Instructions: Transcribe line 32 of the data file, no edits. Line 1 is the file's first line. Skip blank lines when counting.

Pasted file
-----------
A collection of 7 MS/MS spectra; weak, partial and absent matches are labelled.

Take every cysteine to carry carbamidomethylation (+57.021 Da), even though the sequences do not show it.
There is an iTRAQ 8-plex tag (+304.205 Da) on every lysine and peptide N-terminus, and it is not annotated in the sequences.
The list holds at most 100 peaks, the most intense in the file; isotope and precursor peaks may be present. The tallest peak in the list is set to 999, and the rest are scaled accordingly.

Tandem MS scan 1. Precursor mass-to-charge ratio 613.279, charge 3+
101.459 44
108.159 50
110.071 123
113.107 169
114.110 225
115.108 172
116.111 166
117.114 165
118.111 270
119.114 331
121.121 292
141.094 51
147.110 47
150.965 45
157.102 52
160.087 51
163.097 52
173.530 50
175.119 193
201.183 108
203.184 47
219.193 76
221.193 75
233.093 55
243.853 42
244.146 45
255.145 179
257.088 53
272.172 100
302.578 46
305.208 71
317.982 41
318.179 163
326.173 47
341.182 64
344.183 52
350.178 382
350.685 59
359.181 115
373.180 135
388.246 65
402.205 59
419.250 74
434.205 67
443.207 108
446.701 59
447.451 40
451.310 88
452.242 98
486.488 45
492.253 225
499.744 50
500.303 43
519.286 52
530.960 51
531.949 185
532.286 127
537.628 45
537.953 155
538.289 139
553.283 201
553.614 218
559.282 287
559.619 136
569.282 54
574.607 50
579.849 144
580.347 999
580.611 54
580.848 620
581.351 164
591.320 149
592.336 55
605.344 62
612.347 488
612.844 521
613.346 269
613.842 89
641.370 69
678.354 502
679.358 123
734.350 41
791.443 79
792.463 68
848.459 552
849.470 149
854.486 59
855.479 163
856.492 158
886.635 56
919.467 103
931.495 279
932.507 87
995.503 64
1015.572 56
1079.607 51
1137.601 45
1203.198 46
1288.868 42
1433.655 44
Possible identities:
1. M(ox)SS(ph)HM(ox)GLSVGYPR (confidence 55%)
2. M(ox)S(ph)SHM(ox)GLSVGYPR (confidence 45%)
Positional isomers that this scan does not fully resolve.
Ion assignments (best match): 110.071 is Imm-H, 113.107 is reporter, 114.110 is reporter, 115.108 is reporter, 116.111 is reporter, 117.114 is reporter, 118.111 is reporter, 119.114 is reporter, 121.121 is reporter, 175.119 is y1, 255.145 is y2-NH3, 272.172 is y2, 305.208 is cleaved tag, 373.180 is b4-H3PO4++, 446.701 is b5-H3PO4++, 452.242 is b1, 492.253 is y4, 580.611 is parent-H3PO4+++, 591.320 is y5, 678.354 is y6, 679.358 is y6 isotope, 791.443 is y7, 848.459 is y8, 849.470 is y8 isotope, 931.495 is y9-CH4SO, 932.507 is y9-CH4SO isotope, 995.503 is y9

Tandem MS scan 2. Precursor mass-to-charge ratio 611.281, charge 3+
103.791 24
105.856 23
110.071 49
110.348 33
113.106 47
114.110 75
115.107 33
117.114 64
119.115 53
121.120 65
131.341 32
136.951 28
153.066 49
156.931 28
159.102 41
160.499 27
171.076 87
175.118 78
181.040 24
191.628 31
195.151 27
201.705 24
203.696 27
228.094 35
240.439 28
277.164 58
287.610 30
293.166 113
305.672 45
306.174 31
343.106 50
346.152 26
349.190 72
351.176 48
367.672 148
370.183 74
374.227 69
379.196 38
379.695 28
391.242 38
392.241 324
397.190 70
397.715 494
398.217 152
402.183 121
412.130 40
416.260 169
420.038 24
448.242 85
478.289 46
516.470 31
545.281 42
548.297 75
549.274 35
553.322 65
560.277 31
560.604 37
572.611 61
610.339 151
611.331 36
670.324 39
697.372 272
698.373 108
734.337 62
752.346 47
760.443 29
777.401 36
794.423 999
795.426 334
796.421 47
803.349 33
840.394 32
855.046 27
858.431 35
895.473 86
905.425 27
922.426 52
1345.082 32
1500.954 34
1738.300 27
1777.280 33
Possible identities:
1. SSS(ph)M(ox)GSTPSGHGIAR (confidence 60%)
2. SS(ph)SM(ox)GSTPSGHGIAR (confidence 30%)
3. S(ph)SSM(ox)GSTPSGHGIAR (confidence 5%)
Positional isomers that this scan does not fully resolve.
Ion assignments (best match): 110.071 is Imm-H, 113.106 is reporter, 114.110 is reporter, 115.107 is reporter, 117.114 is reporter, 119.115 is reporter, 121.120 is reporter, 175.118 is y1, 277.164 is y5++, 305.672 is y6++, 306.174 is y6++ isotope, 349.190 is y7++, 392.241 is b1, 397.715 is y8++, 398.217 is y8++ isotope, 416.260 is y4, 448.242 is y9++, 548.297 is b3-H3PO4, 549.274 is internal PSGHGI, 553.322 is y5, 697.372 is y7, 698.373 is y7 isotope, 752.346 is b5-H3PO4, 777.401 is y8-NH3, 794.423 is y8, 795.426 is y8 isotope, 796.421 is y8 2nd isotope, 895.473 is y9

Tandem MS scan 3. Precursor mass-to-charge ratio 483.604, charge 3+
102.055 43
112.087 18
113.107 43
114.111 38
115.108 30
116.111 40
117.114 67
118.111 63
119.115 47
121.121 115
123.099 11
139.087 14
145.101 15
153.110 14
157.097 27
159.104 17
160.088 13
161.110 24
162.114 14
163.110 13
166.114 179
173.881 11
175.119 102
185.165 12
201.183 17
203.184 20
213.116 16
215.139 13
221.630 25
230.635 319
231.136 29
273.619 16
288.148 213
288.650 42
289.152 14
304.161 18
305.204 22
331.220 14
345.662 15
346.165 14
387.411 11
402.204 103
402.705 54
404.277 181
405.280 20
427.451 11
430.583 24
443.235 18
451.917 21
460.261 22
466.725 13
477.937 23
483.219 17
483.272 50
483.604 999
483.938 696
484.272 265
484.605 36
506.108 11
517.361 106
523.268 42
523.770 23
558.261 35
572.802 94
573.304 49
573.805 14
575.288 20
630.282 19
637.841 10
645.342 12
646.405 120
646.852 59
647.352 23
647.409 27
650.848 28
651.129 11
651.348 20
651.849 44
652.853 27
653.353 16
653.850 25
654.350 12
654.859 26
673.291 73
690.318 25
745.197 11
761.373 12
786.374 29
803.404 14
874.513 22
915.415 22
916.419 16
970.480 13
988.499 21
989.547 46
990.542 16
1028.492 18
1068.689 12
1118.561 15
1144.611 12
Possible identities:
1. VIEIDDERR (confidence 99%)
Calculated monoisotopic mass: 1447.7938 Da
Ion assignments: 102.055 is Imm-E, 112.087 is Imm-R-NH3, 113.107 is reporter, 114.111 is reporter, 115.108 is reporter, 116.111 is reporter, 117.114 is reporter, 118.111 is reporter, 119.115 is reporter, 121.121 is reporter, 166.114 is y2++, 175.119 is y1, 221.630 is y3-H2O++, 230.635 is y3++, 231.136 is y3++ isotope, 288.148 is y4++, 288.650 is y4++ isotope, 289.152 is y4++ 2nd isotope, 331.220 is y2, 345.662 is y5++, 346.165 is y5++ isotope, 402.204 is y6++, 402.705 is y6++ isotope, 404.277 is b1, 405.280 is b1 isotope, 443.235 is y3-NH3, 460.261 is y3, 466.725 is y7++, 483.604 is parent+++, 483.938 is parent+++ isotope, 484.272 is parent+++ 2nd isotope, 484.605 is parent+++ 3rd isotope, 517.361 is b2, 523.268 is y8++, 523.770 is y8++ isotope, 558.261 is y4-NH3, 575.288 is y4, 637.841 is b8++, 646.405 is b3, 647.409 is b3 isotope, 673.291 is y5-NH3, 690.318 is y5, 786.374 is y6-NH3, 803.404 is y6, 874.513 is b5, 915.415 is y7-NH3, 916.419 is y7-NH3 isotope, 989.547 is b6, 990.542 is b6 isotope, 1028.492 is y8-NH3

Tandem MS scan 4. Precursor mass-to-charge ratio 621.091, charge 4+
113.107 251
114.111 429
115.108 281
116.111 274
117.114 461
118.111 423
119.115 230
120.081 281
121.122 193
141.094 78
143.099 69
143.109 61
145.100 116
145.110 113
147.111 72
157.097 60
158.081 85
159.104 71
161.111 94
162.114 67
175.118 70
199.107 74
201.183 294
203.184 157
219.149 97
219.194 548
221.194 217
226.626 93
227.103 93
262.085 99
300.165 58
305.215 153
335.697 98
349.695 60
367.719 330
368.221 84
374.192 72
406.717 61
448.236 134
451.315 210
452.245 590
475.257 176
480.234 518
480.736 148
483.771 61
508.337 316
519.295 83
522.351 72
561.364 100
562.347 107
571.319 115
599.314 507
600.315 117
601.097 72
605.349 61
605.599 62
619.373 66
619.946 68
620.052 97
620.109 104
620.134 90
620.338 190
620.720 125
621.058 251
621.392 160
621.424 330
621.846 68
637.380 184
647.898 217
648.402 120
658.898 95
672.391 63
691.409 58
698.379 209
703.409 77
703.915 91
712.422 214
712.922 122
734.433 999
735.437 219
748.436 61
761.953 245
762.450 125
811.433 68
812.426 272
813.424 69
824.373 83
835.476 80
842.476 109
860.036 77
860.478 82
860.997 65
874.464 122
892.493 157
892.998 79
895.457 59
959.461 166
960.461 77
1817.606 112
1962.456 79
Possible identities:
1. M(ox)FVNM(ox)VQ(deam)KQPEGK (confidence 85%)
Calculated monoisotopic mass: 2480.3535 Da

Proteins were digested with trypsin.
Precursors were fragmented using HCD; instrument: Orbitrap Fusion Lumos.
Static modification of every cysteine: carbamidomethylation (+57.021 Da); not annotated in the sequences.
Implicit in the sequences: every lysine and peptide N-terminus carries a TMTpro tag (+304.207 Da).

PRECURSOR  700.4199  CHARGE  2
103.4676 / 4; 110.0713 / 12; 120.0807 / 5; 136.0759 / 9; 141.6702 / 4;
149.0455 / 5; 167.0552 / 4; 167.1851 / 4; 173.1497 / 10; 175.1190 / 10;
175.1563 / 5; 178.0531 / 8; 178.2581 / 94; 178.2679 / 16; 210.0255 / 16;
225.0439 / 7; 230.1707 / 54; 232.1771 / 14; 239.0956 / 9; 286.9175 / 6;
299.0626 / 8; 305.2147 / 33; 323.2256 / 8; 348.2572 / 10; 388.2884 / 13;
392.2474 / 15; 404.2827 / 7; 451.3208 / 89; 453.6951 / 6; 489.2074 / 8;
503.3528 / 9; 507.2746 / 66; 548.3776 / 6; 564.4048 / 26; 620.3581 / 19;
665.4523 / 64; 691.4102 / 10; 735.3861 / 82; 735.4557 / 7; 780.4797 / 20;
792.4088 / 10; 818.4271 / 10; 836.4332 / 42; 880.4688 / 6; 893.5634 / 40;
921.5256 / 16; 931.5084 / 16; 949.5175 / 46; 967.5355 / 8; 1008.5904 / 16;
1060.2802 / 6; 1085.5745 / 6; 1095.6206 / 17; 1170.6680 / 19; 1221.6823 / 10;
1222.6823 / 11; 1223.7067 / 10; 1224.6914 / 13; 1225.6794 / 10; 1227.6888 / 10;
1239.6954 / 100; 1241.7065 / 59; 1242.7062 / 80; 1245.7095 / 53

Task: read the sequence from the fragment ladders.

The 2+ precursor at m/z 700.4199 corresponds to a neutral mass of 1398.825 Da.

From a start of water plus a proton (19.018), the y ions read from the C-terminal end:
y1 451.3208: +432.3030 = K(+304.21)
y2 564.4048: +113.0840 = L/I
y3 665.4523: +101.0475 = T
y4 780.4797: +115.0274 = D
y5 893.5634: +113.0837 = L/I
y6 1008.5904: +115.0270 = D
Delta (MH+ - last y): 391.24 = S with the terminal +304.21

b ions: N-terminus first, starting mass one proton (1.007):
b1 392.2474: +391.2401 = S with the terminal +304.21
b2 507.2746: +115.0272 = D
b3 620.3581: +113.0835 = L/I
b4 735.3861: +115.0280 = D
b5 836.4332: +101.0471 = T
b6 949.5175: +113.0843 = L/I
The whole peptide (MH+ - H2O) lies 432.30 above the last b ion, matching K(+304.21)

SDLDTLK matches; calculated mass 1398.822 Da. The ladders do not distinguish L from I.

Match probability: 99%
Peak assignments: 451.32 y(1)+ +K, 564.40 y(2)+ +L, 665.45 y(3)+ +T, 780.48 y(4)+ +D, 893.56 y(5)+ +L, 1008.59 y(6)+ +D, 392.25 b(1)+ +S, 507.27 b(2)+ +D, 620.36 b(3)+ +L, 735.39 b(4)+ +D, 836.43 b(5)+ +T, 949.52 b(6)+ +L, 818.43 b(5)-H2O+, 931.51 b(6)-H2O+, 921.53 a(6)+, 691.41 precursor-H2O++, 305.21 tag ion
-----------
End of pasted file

255.145 179